The agreement between Dubbo Sands and the Dubbo City Council sets out that 60 cents per tonne of sand and gravel extracted will go to the maintenance of Whylandra Crossing Road and Rawsonville Road and other future improvements.
According to council, the voluntary planning agreement addresses three major issues:
- The maintenance of Whylandra Crossing Road and Rawsonville Road, with the proponent contributing 60 cents per tonne of sand and gravel extracted to the maintenance of these roads.
- The sealing of Whylandra Crossing Road and Rawsonville Road to be reassessed by an independent traffic engineer prior to the development processing 90,000 tonnes per year.
- The intersection road works for the Rawsonville Road/Burraway Road intersection when processing reaches 75,000 tonnes per year.
Dubbo Sands, owner of the quarry, will invest $250,000 on the expansion but more notably has set a new model with Dubbo City Council about funding for future road works.
The quarry output is to increase by five times to 150,000 tonnes a year and put more heavy trucks on local roads so Dubbo Sands has made an offer to contribute to maintenance and upgrades.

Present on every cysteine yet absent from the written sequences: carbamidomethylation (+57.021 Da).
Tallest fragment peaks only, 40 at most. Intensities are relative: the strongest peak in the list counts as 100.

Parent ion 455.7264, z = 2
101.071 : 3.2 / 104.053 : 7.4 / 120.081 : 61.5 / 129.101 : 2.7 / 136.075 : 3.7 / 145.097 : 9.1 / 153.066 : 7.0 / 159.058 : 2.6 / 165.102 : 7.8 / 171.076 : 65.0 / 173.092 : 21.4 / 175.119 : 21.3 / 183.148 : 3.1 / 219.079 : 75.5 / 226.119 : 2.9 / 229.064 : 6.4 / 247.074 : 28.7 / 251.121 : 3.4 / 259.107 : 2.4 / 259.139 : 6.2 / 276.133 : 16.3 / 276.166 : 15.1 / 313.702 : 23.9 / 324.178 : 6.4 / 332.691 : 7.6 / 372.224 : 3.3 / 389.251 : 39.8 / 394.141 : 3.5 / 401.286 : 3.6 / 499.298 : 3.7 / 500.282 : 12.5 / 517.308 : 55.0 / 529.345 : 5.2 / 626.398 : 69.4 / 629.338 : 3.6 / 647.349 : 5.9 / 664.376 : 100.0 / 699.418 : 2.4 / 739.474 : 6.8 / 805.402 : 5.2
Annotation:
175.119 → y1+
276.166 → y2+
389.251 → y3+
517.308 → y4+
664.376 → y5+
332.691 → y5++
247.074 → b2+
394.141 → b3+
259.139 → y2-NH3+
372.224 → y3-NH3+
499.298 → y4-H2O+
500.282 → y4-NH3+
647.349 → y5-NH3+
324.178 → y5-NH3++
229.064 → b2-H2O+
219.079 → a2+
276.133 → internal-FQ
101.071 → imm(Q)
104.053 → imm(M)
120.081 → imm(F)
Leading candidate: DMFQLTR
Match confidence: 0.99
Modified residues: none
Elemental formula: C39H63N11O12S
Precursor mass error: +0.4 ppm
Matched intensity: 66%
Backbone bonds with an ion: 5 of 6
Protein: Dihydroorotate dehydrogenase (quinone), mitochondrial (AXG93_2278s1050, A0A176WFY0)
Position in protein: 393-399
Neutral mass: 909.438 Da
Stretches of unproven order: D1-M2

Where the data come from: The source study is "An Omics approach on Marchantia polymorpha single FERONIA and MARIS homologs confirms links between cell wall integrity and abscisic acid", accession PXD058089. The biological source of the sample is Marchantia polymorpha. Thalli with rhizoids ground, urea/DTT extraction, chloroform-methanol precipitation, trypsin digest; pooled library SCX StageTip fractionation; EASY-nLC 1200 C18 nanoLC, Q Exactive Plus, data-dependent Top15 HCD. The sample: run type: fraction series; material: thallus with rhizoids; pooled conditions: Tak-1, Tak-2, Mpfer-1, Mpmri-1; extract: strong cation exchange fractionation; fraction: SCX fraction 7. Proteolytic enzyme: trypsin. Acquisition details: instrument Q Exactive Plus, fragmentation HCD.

The roads issue was part of the council’s assessment of the plans to extend the extraction area of the quarry by 11 hectares. The report and 21 draft conditions of consent are set to go to the Western Joint Regional Planning Panel, which will make the final decision.
Due to the size of the development and its proximity to the Macquarie River, the Joint Regional Planning Panel will have the final say on the project. Council staff has prepared a report on the development application (DA).
Objections and other concerns noted
Council planner Darryll Quigley’s report also reveals four submissions that detailed objections were received during the exhibition of Dubbo Sands’ development application. Noise impacts on adjoining residents and the proposed extension of operating hours were raised but Quigley said the time was to be changed from 7am to 8am on weekends. He also said the neighbour from the dwelling closest to the subject site did not lodge a submission.
Other concerns raised were that the quarry had already damaged riverbanks and fish stocks and that there was a potential for pollution entering the Macquarie River. A report by the NSW Environmental Protection Authority and the NSW Office of Water had assessed the proposed development and the claims were not substantiated.
The proposed expansion complied with the requirements of the relevant plans and policies and would contribute positively to the Dubbo economy, Quigley said.
Sources: Daily Liberal, ABC News, Dubbo City Council